Should your personal computer be quarantined?

Robert vamosi By Robert Vamosi

A hot topic at last week’s RSA Conference in San Francisco was how to stem the flood of botnet-infected PCs.

The controversial solution posed by a Microsoft security executive? Quarantine them.

In the conference’s keynote address, Scott Charney, Microsoft vice president of trustworthy computing, sought to start a discussion on Internet responsibility by comparing malicious software with second-hand smoke. But his analogy didn’t work for me. (The speech is available as a video dated March 2 from the RSA Conference site.)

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Charney argued that, because of medical concerns about the dangers of second-hand smoke, smoking is being banned everywhere. “You have a right to infect and give yourself illness,” he said. “You don’t have the right to infect your neighbor. Computers are the same way.”

But are they? We’ve traditionally thought of security in terms of defense: A sends B spam, and B deflects it by filtering it out. Charney proposes that we become proactive and prevent A from ever sending the spam in the first place, even if it means cutting off A’s access to the Internet.

I can see cutting off a professional spammer’s access, but what about an average PC user who probably doesn’t know that his or her PC is sending out spam?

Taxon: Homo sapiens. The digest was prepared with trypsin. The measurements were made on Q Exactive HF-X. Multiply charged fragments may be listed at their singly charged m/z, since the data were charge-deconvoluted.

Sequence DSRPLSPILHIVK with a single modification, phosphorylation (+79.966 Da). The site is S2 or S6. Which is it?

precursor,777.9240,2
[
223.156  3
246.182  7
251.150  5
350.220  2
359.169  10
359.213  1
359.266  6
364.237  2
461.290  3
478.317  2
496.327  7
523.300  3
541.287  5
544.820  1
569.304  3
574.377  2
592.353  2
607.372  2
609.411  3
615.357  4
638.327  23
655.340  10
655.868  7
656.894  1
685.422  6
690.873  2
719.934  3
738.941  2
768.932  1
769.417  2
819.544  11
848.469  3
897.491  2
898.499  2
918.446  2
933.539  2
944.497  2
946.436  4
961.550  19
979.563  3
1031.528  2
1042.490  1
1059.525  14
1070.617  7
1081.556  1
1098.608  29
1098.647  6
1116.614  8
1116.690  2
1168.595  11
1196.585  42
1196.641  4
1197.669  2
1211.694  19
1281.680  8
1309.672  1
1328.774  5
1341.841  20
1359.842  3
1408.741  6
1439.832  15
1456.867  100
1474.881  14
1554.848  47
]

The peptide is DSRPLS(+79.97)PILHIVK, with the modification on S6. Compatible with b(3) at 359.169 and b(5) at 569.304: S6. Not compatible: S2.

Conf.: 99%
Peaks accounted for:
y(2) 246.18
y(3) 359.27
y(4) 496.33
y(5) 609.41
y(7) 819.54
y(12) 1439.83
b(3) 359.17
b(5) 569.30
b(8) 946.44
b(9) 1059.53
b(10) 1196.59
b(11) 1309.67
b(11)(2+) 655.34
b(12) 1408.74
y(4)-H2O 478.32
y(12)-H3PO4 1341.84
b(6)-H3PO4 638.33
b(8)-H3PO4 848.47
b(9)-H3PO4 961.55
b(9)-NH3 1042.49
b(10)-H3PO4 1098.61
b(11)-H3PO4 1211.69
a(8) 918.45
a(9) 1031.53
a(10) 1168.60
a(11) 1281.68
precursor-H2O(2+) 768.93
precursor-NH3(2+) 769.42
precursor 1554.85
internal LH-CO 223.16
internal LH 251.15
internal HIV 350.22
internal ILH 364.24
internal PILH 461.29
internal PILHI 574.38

Isolating computers until they’re proven clean

What concerns Charney most is the prevalence of botnets: malware that joins infected computers into a covert, rogue network. Spammers and hackers use the networks of hijacked PCs to either spew spam onto the Internet or launch coordinated attacks against other PCs and Web sites.

Charney suggests that known-infected computers shouldn’t have access to the Internet until after they’ve been cleaned. Following his speech, he said in a CNET News interview: “I remember going to Asia during the SARS epidemic, and as soon as I got off the plane they were standing there with these little guns that took your temperature … If they registered that you had a temperature, they would talk to you, and if they thought you might have SARS, they would quarantine you and treat you. We’ve done this with other kinds of illnesses over generations, actually.”